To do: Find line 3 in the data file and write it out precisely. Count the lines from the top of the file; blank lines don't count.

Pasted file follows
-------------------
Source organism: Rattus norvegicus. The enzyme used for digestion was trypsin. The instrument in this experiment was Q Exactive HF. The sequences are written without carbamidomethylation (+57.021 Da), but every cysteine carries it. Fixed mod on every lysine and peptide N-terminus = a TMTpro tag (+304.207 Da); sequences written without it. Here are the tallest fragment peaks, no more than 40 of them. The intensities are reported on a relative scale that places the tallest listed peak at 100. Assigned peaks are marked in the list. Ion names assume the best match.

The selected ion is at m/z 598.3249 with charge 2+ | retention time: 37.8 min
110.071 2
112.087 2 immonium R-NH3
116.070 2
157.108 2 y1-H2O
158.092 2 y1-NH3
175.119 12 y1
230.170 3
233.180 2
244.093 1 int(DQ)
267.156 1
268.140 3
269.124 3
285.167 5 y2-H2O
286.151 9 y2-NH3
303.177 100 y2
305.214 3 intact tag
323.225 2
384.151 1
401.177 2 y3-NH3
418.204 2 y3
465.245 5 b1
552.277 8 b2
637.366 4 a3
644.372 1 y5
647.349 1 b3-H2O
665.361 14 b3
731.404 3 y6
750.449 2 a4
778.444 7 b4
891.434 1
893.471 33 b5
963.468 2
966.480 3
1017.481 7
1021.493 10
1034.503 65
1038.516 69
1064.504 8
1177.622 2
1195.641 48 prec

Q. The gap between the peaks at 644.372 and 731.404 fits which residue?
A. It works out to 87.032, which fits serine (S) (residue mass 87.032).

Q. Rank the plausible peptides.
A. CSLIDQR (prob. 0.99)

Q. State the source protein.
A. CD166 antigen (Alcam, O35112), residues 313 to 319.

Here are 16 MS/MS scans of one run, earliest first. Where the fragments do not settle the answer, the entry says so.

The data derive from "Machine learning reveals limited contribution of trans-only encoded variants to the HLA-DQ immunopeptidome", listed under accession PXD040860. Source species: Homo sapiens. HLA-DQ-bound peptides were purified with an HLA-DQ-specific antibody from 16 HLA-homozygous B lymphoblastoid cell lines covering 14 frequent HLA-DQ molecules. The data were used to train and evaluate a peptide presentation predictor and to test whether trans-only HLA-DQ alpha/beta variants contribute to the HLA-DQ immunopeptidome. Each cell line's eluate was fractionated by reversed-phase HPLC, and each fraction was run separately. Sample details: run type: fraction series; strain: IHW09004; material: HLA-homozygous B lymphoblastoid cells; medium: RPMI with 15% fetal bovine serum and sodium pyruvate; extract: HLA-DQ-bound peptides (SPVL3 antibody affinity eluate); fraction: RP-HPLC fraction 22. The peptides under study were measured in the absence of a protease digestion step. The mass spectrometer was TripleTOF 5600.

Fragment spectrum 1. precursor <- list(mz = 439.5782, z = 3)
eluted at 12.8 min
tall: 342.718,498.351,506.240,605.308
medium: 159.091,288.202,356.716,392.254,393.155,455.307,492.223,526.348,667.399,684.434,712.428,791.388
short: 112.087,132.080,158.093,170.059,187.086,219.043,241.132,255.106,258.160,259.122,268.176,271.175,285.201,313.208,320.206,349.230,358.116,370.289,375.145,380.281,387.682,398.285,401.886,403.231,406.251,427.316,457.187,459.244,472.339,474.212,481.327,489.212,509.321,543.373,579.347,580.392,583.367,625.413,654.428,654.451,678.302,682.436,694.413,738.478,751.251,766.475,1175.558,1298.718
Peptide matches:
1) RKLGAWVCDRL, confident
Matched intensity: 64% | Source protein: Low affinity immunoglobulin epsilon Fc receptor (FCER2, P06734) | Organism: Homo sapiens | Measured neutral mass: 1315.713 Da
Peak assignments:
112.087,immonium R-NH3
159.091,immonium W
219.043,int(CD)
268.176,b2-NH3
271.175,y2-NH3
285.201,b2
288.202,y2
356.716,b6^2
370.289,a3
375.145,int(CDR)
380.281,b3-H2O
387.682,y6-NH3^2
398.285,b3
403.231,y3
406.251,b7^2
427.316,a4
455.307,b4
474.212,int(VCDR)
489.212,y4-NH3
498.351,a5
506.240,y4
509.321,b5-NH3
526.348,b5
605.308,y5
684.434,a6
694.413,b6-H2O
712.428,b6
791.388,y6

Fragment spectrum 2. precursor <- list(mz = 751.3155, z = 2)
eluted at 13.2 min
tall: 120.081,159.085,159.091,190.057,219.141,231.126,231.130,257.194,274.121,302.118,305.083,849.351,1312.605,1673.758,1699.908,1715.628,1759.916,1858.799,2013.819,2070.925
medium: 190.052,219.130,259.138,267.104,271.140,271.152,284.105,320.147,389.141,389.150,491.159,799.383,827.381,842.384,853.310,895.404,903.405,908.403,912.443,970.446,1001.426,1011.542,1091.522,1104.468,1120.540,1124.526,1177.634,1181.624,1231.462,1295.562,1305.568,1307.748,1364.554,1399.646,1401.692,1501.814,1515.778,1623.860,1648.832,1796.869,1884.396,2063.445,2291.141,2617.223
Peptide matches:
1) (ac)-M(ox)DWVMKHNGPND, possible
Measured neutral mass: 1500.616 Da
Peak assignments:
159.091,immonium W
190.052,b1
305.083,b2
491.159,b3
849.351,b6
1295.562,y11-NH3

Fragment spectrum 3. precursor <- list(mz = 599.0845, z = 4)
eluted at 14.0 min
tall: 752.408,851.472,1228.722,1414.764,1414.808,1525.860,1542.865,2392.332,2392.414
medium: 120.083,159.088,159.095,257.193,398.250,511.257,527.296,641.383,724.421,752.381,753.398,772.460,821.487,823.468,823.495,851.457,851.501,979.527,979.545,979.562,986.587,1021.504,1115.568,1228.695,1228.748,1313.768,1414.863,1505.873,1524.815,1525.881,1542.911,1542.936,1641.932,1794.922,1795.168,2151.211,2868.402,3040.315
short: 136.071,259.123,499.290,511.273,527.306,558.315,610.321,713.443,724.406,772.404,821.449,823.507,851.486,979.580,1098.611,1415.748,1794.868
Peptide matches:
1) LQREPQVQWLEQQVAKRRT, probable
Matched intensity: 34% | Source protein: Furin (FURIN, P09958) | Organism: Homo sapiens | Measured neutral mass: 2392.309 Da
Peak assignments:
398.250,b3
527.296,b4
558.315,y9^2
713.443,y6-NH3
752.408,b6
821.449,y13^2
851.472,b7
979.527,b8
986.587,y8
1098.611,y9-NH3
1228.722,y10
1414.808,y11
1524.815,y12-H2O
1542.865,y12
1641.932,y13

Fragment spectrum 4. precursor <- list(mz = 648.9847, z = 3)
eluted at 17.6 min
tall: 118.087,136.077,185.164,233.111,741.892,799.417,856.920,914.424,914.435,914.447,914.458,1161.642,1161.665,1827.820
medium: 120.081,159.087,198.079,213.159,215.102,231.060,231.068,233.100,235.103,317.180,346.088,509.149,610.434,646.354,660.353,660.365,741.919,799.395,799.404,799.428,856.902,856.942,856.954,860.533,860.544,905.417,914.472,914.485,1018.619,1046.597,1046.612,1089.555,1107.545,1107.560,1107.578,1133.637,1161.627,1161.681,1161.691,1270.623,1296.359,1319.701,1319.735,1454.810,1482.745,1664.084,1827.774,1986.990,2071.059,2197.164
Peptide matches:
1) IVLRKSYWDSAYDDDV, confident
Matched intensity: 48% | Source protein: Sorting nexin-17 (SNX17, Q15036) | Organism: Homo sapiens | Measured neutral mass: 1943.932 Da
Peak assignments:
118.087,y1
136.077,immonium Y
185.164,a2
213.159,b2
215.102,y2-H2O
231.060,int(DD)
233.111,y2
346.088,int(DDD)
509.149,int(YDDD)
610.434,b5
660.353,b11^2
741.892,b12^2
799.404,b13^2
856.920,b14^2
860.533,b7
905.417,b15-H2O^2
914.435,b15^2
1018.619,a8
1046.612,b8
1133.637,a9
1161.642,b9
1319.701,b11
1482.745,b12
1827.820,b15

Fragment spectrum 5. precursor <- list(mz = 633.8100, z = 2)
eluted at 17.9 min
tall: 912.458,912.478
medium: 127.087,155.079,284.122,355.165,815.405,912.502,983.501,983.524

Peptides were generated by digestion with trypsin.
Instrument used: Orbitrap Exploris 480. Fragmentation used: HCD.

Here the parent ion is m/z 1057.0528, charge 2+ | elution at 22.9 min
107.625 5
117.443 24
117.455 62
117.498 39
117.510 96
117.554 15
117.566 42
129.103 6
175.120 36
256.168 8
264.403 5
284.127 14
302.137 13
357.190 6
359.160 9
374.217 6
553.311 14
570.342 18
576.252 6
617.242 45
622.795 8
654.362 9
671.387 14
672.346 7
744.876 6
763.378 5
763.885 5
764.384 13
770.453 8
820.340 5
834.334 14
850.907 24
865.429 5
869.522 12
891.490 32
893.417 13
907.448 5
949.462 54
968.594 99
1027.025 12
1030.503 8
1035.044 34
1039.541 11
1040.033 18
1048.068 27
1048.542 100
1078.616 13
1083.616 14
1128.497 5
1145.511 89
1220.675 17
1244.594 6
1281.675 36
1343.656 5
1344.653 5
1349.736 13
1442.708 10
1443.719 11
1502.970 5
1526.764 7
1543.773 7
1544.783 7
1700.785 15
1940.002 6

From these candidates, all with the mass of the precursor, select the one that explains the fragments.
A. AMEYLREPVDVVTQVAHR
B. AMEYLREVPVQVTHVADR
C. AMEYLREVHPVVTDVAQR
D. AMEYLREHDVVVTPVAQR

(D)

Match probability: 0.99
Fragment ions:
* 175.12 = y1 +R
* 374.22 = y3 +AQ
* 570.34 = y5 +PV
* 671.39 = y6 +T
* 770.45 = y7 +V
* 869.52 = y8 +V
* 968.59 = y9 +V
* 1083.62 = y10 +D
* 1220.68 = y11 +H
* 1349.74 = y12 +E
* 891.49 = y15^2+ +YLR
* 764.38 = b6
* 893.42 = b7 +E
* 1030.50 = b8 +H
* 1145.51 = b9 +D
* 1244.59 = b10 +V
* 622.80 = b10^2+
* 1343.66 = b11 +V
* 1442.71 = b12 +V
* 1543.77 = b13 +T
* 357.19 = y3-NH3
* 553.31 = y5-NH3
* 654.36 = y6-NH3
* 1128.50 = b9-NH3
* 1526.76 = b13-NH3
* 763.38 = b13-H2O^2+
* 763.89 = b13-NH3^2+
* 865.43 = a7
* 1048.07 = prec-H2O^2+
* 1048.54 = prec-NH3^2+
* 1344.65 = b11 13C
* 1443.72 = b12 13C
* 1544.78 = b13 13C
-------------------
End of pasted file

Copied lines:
110.071 2